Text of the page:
A total of 46 eligible films were submitted to the competition this year – compared to 32 in 2015 – and five will screen at the fest.

Three of the five films are by female directors. Enrique Castro Rios’ “Sultan,” from Panama, takes place ten years after the 1989 U.S. military invasion of Panama, in which three estranged survivors reconcile their previous differences after finding out that they all lost loved ones in the invasion.

Through a story about loss the pic addresses the deep racial divisions that exist in Panama.

Jurgen Ureña’s “Abrazame como antes” (Hold Me Like Before), is about a transgender woman, Veronica, who works as a prostitute on the streets of San José in Costa Rica. After a young man Tato is hit by the car of one of her clients, she takes care of him in her home. The film explores their growing and challenged relationship. Filled with color, the pic explores the theme of a search for family, as Veronica faces fierce resistance from her friends.

First time femme helmer Yanillys Perez’s “Esperanzas de Cartón,” (Cardboard Hopes) is about a 12 year-old Dominican boy, Jeffrey, who cleans cars and dreams of being a Reggaeton singer. Although the pic shows a tough urban setting, it reportedly has an ingratiating tenderness.

Bahamas-born Maria Govan’s “Jugar a ser el diablo” (“Play The Devil”), from Trinidad and Tobago, is set against the rich landscape of Trinidad’s Carnival Season. It explores the relationship between a young black working-class eighteen-year-old and an older affluent businessman, James Young, who starts to stalk him. The film ends vividly at a carnal dance scene, in which the Carnival revelers paint themselves blue, before erupting into violent confrontation.

“Esperanzas” and “Jugar” both feature primarily black casts and show harsh urban settings, filled with color, music and dance.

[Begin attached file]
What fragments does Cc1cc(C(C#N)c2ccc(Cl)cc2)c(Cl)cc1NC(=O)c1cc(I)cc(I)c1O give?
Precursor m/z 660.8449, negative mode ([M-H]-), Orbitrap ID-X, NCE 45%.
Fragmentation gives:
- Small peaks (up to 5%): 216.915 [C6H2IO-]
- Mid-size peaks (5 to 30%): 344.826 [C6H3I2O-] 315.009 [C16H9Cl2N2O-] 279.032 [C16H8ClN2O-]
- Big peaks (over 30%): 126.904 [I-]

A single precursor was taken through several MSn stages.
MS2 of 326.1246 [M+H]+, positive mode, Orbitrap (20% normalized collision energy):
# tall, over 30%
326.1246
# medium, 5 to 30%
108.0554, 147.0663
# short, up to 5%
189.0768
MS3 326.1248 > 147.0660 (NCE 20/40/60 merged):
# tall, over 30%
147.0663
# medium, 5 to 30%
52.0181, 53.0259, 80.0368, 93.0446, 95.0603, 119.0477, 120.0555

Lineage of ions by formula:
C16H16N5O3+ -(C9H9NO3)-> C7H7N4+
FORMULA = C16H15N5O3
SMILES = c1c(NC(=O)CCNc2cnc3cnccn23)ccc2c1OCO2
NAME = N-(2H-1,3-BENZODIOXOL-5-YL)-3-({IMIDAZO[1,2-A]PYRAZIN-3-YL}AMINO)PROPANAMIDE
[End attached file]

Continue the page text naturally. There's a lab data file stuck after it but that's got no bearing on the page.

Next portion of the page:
Laura Amelia Guzmán’s “Noelí en los países” (Noelí in the countries) is by the same producer and director team of 2014’s critically acclaimed “Sand Dollars,” starring Geraldine Chaplin. It continues the tale of its same young actress, Noeli, played by Yanet Mojica. The pic takes off from the previous film, as Noeli travels to Europe to shoot a commercial in Italy and then reunites with her mother, who works as a housekeeper in Spain, whom she hasn’t seen for 10 years. Although Noeli has always dreamed of emigrating, once she’s away from home, she senses a deep longing to return to her native land.

In a powerful party scene, that highlights the difference between Central American and European culture, the partygoers put on reggaeton music and everyone is spellbound as Noeli starts to dance.

“There are certain common themes that emerge in the films playing in this year’s Primera Mirada,” says Sanchez. “The directors have an incredible eye on how to film bodies. It’s not just about the actors’ movements. It’s where the directors choose to place the camera. The films convey tremendous vigor, energy and youthfulness to the place. You feel that everything is here to be created. This is really relevant to the cinema from this region. Cinema in this region is just starting. The different societies are bursting with new ideas, art and creativity. It’s a very exciting moment.”